Lake LBJ begins in Kingsland and travels along the Colorado River footprint for 21 miles to Horseshoe Bay. It was originally named Lake Granite Shoals when it was first formed by Wirtz Damn in 1951. In 1965, it was renamed after President Lyndon Baines Johnson because of his work building the dams to bring electricity to the Hill Country.
Operated by the Lower Colorado River Authority, Lake LBJ is a constant-level lake with a maximum depth of 90 feet. It is occasionally lowered for dam and dock repairs or to prepare for floodwaters from upstream.
The dam that formed it was built to generate electricity. The lake itself serves as a reservoir and to provide cooling water for LCRA’s Thomas C. Ferguson Power Plant in Horseshoe Bay. Some of the best fishing in the lake, in fact, happens right around the plant’s warm-water discharge.
The best time for fishing for white bass are when they begin their annual runs up the Llano River from February to May.
The crappie fishing in Lake LBJ is the best of any of the Highland Lakes chain, according to the Texas Parks and Wildlife fishing report Web page. http://www.tpwd.state.tx.us/fishboat/fish/recreational/lakes/lbj/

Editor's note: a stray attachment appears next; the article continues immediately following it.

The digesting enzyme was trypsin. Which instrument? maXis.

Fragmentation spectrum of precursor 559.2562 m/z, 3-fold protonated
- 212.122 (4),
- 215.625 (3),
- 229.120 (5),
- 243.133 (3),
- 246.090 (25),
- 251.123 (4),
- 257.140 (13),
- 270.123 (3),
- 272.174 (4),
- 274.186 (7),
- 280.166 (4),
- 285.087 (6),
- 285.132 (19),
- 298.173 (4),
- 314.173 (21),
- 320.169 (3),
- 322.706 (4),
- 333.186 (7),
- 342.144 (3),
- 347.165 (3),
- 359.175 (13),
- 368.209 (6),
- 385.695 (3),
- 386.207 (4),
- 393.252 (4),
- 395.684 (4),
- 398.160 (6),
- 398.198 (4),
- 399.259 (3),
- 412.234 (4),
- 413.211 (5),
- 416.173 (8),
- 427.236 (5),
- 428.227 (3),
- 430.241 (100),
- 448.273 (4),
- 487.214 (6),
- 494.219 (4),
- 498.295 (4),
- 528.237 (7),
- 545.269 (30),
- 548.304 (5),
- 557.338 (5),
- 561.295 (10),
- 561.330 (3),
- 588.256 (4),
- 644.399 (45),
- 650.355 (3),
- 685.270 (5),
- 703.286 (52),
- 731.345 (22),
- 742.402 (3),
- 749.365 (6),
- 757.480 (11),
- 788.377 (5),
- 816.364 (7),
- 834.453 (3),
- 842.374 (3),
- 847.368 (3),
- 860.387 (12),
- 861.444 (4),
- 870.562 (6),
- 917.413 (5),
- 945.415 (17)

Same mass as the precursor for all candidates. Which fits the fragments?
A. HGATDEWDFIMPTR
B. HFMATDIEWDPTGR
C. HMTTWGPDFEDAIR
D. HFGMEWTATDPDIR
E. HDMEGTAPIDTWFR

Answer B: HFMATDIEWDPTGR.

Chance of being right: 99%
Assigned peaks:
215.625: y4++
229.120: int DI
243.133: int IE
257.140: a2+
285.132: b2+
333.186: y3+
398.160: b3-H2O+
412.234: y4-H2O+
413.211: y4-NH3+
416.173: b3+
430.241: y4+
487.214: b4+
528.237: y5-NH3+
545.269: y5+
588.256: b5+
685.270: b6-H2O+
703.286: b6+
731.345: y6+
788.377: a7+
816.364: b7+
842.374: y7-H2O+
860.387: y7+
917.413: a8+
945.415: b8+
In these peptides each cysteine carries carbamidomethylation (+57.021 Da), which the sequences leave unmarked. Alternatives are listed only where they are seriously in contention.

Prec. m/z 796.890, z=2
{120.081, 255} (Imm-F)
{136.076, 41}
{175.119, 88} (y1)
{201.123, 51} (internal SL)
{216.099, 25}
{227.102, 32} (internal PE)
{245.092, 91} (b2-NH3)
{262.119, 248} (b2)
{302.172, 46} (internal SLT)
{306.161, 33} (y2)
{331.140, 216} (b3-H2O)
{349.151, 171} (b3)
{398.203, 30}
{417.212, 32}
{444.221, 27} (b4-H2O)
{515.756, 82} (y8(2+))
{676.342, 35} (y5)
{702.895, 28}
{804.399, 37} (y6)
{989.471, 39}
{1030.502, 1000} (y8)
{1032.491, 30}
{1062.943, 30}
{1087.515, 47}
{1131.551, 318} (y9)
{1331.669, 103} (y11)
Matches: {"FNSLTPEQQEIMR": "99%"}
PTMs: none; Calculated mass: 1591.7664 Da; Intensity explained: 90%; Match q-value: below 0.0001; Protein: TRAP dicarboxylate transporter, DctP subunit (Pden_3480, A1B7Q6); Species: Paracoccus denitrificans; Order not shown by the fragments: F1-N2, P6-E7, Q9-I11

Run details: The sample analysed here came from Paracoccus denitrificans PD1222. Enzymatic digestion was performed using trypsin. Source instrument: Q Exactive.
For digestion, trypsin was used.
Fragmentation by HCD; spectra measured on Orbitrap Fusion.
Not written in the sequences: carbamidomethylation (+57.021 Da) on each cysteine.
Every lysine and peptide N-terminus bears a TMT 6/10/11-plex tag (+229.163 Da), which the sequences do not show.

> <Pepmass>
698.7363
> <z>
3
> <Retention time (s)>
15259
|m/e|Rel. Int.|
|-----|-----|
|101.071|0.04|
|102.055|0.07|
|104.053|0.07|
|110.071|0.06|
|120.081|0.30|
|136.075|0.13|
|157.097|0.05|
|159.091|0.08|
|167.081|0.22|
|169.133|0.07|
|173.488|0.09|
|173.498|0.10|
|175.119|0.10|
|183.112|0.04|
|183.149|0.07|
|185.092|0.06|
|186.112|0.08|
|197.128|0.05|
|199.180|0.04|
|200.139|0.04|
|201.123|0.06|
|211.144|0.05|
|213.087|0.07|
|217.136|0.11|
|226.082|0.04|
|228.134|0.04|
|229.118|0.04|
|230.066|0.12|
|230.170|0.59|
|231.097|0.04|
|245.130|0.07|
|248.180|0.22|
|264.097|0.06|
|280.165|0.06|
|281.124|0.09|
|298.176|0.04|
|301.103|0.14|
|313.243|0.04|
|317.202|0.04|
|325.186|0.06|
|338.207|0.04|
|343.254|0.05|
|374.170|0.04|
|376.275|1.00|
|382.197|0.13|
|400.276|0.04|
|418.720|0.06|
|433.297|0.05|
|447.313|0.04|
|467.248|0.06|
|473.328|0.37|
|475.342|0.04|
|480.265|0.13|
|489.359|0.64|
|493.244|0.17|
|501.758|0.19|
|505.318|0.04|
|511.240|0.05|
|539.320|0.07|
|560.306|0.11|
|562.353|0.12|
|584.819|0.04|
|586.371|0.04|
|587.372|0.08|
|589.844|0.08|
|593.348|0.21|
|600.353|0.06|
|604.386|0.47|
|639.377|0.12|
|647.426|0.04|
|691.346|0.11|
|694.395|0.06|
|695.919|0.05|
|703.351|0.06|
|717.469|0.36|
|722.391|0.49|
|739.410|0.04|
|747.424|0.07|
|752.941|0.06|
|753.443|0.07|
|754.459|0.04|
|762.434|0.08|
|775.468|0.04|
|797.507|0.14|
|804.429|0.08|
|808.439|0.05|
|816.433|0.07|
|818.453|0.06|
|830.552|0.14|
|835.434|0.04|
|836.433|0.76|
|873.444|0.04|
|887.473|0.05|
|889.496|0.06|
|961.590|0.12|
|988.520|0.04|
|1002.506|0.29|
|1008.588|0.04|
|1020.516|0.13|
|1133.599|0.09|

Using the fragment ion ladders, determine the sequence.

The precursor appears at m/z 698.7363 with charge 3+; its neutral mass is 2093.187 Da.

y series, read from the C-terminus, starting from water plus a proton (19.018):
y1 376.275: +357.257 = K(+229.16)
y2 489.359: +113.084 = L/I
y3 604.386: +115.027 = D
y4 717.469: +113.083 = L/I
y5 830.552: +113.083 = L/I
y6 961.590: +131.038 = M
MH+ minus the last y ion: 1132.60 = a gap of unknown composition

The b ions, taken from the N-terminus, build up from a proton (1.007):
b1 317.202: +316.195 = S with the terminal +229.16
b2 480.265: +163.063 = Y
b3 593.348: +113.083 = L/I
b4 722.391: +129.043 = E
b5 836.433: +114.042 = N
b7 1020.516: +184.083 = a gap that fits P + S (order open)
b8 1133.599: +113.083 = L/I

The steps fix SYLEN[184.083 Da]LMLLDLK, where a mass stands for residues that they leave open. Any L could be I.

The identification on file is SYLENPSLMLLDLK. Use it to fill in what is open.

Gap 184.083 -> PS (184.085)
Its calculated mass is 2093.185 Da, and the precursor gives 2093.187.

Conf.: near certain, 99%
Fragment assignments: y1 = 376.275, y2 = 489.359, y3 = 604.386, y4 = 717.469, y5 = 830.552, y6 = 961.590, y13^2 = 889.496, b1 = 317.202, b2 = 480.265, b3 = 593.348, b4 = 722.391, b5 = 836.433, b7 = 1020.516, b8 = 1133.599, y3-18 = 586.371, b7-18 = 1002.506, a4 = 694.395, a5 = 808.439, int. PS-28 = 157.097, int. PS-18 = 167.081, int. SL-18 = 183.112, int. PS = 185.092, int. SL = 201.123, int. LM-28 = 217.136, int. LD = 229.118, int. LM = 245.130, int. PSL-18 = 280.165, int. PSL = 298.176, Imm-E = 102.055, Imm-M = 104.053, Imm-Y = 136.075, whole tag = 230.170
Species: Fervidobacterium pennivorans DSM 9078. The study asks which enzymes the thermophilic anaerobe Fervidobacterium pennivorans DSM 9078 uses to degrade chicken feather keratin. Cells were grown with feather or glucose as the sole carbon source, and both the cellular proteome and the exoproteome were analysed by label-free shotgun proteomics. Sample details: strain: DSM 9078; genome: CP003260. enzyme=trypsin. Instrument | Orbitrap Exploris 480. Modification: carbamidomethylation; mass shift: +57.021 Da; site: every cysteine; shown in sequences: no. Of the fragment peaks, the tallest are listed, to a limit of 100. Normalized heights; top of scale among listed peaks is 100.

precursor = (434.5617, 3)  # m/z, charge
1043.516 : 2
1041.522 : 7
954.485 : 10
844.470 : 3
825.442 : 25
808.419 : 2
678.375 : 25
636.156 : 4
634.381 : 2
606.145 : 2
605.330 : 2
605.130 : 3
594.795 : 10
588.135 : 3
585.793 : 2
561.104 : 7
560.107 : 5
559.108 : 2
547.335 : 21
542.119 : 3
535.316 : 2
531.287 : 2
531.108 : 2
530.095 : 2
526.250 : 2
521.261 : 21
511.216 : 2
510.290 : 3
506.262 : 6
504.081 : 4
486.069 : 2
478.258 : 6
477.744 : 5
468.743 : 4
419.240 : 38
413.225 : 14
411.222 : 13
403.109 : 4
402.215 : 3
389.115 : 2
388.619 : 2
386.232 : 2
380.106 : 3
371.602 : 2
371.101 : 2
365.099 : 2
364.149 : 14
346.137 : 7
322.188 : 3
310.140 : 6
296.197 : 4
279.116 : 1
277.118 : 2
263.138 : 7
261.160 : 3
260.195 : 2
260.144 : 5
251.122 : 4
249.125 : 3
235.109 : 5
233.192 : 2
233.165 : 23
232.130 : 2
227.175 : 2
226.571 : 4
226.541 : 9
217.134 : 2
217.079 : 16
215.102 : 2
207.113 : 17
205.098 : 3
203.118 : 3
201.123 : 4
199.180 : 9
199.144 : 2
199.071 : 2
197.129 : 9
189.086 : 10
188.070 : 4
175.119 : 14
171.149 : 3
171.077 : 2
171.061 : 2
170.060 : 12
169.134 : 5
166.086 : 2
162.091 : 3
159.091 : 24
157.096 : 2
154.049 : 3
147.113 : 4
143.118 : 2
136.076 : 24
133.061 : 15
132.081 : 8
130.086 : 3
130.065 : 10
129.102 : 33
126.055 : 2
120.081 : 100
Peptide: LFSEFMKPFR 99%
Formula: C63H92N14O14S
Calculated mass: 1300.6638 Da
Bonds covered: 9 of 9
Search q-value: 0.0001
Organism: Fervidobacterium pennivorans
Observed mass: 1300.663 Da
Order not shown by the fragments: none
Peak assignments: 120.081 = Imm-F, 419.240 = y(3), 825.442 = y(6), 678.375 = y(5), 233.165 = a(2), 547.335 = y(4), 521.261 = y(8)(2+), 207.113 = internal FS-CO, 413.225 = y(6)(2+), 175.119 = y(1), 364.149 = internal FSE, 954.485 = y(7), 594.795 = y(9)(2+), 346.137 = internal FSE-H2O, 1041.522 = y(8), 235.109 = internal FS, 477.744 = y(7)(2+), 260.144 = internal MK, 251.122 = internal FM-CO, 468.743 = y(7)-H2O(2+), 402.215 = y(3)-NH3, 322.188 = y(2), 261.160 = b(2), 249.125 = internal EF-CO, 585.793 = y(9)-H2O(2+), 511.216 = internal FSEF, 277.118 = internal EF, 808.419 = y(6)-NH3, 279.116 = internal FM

According to TPWD, largemouth bass fishing is best in the spring and fall. Fish shallow waters with lures for the best results.
Lake access for boaters is easy with two main public boat ramps in Cottonwood Shores and Kingsland along with several small public ramps in Granite Shoals.
The Wirtz Dam/Cottonwood Ramp is located on the south shore near the dam. From Marble Falls, take FM 2147 to the sign on the right. It’s a one-lane concrete ramp, open year-round. Launching from the ramp is free.
Kingsland Community Park (formerly the Lions Club Park) charges a fee to launch from the ramp on the Llano River arm, the north side of the lake. Also a one-lane concrete ramp, this one is day-use only, year-round.
Boat or no boat, Kingsland Community Park is a great place to splash down in Lake LBJ!
PHOTO: The view from Sunset Lodge on Lake LBJ. Courtesy Photo